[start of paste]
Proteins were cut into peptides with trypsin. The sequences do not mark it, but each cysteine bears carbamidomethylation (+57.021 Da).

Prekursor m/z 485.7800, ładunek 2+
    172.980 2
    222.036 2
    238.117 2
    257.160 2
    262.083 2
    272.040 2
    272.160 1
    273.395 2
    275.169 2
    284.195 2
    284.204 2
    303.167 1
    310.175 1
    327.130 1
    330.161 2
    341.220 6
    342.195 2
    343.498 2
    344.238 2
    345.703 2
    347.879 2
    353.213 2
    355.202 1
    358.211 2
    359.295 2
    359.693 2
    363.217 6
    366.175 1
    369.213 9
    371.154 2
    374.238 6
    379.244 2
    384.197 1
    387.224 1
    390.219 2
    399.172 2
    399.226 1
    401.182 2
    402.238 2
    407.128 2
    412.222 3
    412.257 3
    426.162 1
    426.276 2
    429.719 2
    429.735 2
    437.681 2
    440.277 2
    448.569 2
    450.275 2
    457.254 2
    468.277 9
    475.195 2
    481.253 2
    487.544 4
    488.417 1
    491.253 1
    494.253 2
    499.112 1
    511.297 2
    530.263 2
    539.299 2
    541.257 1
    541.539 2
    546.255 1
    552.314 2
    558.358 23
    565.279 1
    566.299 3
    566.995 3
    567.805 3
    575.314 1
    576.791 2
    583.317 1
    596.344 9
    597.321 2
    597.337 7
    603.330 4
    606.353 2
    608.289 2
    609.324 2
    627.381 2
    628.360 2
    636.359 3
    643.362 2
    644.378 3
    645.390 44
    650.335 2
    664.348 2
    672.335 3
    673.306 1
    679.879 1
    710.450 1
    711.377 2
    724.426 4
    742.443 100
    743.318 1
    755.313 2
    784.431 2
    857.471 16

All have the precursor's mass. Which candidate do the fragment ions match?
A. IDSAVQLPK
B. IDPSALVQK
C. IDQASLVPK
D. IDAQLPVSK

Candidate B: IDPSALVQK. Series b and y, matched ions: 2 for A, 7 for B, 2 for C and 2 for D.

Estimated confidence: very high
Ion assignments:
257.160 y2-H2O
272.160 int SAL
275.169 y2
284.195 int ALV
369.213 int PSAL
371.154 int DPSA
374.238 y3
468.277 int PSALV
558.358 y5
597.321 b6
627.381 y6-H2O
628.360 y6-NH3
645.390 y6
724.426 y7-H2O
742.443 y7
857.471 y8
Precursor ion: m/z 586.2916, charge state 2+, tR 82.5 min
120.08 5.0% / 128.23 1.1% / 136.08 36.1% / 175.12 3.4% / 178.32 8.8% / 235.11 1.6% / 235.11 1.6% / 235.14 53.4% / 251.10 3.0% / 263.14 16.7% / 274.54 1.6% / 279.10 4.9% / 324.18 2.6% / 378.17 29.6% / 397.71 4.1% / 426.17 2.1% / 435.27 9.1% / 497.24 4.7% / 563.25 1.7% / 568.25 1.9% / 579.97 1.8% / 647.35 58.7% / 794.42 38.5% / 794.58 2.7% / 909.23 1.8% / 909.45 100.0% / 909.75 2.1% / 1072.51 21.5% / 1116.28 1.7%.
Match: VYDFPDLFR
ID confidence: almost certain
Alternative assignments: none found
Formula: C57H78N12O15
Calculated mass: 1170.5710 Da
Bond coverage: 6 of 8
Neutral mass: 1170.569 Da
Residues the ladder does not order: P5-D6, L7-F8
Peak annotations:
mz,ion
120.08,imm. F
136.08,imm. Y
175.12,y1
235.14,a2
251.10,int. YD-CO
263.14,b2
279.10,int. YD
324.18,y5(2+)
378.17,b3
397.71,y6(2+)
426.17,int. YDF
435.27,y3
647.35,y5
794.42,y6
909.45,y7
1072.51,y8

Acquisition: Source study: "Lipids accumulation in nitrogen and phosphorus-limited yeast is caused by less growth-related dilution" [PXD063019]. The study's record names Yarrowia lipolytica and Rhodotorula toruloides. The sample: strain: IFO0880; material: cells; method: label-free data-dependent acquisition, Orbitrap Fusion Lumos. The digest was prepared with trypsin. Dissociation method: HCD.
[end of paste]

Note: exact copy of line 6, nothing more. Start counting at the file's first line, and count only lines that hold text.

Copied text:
    257.160 2